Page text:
Trillium Book Awards Author Reading 2015

SHAUN SMITH'S SUNDAY SUNDRIES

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A WEEKLY ROUNDUP OF INTERNET CURIOSITIES FROM THE BOOK WORLD

Having your $3-million and eating it too
Yann Martel responded to his critics in an interview with the NatPo's Marc Medley last week. As I blogged about last week, Martel's new novel Beatrice & Virgil has been receiving a savage thrashing from the critics. It is always interesting to see the rationalizations kick in when some authors get bad reviews. Adopting what seems a rather self-mollifying attitude, Martel says, "I don't read every single review carefully -- good or bad -- but generally the way a work of art is received is part of the dialogue of art, so that's important." Ah, so if his book was getting shiny, happy reviews he wouldn't pay those reviews much heed either, right? When book reviews are positive, publishers love to slather pull quotes all over book covers, but when reviews are bad, authors, publishers and editors are always so quick to discredit book reviewing. Funny how that works.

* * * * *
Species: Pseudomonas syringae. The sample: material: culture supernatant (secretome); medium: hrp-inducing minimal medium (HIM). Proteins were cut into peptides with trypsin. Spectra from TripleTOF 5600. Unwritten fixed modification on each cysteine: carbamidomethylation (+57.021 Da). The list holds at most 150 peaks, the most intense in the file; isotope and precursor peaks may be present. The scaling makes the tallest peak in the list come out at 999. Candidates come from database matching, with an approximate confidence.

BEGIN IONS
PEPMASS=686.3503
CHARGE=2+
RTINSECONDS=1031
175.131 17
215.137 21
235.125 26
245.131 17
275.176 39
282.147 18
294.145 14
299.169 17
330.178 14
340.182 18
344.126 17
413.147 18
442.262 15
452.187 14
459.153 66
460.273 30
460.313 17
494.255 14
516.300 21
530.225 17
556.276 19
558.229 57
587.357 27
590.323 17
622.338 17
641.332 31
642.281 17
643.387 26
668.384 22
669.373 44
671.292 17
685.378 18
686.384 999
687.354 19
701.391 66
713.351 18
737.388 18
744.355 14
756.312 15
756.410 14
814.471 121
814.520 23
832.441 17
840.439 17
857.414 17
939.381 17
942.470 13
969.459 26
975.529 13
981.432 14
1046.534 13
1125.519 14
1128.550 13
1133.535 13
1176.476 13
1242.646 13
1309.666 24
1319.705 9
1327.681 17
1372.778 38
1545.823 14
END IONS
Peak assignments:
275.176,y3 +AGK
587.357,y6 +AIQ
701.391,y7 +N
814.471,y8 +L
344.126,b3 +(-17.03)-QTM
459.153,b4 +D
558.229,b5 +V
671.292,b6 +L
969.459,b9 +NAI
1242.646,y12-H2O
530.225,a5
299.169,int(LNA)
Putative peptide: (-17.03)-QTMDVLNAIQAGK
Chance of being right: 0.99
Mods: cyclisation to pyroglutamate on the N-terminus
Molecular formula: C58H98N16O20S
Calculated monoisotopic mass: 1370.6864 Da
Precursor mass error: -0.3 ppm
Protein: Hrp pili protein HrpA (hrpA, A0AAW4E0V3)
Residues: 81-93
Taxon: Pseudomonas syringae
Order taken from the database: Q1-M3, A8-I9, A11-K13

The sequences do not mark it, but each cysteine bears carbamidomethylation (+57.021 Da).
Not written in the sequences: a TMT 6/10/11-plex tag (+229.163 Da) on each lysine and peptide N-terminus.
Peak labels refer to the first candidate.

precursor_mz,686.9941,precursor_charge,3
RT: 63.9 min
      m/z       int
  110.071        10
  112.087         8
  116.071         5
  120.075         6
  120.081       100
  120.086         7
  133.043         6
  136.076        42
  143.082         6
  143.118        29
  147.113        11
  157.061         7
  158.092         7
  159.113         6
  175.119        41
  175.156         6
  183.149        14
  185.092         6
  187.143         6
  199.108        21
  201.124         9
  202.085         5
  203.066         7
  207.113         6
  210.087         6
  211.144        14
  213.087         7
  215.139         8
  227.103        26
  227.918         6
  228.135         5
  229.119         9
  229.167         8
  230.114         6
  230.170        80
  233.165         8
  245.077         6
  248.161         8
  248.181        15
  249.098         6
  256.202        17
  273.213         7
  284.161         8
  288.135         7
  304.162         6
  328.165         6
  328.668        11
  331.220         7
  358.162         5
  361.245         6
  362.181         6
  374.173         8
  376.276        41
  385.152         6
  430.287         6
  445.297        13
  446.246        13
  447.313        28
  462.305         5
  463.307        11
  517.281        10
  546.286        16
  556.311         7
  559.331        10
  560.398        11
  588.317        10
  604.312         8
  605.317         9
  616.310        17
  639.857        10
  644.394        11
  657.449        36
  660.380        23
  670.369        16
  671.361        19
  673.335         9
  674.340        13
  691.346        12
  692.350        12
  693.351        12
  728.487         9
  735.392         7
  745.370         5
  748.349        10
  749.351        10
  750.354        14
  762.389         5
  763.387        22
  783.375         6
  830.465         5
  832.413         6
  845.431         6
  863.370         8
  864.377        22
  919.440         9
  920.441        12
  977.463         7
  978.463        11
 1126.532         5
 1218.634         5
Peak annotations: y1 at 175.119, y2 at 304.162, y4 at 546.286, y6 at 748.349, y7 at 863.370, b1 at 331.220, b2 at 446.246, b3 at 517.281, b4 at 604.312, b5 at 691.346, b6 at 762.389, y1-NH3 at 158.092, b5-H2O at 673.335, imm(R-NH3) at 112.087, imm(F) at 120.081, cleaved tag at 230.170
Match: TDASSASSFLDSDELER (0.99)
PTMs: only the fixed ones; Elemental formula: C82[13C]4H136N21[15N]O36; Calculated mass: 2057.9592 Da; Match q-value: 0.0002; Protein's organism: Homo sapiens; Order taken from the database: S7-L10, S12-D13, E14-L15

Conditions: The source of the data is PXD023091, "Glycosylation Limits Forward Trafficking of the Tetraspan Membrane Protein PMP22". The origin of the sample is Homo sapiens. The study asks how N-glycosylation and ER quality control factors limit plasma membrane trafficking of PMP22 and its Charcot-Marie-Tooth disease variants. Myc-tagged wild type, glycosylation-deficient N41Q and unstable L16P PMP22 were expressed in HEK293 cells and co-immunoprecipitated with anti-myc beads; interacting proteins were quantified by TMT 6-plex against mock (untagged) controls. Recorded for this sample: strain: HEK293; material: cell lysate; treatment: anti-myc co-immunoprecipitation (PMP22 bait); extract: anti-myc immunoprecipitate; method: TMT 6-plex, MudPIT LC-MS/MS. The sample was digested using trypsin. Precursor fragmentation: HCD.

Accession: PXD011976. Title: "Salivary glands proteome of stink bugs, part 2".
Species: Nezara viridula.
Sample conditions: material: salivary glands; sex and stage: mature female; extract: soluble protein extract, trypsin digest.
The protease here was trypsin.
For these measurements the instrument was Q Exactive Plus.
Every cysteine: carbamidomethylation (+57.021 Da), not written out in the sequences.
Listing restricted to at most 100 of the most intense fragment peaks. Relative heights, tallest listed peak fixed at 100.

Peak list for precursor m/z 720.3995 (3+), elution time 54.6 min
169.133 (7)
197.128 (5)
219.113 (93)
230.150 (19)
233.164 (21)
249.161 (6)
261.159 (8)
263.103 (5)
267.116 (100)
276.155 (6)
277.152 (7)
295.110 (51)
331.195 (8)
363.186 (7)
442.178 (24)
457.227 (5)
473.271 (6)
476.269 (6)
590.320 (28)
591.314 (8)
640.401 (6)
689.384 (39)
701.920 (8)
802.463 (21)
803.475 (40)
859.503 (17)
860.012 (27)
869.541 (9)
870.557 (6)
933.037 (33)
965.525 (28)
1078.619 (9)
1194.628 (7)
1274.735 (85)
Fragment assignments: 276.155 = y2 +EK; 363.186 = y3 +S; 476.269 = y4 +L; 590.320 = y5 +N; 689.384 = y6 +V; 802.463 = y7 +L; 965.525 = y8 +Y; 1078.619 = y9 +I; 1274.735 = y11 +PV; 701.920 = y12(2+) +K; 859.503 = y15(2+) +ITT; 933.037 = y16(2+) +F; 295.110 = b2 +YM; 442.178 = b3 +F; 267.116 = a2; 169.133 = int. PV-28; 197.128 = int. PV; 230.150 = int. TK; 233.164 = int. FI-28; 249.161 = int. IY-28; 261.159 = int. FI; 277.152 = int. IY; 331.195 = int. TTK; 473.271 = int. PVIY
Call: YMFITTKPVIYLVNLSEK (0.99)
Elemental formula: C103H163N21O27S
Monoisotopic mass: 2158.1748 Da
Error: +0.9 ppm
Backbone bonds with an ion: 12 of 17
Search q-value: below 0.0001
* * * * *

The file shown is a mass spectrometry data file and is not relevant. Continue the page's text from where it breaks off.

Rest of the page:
Reading in circles
Who needs an iPad or Kindle when you can take your books with you on a circular walking book shelf by architect David Garcia?

One e-reader = 33 pounds of minerals & 79 gallons of water
Think e-book readers have a lower environmental impact than paper books? Think again. In a recent NYTs op-ed, Daniel "Emotional Intelligence" Goleman took a look at the ecological impact of e-book readers as compared to paper books. According to Goleman, you will have to read 100 books on your new iPad or Kindle before the environmental impact of that device is negated.

Readin' books on them newfangled gas-powered windows
Irish author Colin Toibin pulls a fuddy-duddy and ages himself a good 20 years in this Reuters piece in which he espouses on the challenges of modern technology.

I heart sea monkeys
Check out some classic comic book adverts courtesy of blogger Paxton Holley.

Picturing books
Picture Book Report has asked 15 illustrators to create images inspired by their favourite novels. The first ten have been posted, and the last five will go up this week. There's some really great stuff here worth checking out.

Cover conclusions
Motoko Rich at NYTs and Bob Greene at CNN (with slide show) both lament the potential demise of the book cover.

The views expressed in the Writer-in-Residence blogs are those held by the authors and do not necessarily reflect the views of Open Book: Toronto.

Shaun Smith

Shaun Smith is a novelist and journalist living in Toronto. His young adult novel Snakes & Ladders was published in January 2009 by the Dundurn Group.

Go to Shaun Smith ’s Author Page